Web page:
Gov't invests NIS 10 million in solar plant

Energy and Water Ministry attempts to encourage green energy entrepreneurship, minimize bureaucracy.

By
January 22, 2012 22:46
1 minute read.
Solar Energy Development Center at Rotem Industria

Solar Energy Development Center at Rotem Industrial Park 311. (photo credit: Courtesy Brightstar Energy / Eli Neeman)

 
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The Energy and Water Ministry has allocated NIS 10 million for planning up to 2,000 hectares of future solar-power plants in an attempt to encourage green energy entrepreneurship and minimize bureaucratic barriers.

The ministry will be employing a company called Geo-Prospect to help pinpoint and plan sites for future facilities, conduct feasibility studies for the prospective power plants with 50-megawatt capacities and promote detailed national master plans for their construction, the office said on Sunday.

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The goal, according to the ministry, is to provide “fertile ground” for entrepreneurs in the field of renewable energy and arranging the necessary statutory measures, which are typically obstacles to efficient progress in Israel’s renewable sector.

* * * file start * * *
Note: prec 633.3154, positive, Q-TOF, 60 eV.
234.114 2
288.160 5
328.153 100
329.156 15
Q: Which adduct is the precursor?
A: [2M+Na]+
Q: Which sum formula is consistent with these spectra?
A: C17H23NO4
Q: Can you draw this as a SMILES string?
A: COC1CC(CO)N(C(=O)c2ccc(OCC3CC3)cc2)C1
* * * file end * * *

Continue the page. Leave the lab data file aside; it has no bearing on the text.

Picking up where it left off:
Simultaneously, the ministry will continue to put pressure on the Israel Lands Authority to approve permits for the construction of the facilities, the office explained.

“An extensive subject that the ministry is dealing with is removing the obstacles and barriers faced by entrepreneurs and their difficulties moving forward,” Environment and Water Minister Uzi Landau said in a statement released by his office.

In conjunction with the ministry, Geo-Prospect will be responsible for helping entrepreneurs overcome statutory barriers that often stand in their way and will meanwhile ensure that the absolute best locations are chosen for future solar sites – places that encourage entrepreneurs “to realize their full potential,” according to Landau.



Some sites that are specifically under consideration include a 600-hectare area in Dimona; a 200-hectare area west of Dimona’s southern industrial zone; a 500-hectare space within a railway loop east of Dimona; a 600-hectare area southwest of Rotem Park; and a 250-hectare area in the southern Timna industrial area.

“The narrow borders of the State of Israel require us to make sure that plants are situated in such a way that they only occupy a necessary amount of space, with an optimal use of system capabilities,” Landau said. “This way, clean electricity will benefit everyone, while upholding the values of land, scenery and nature.”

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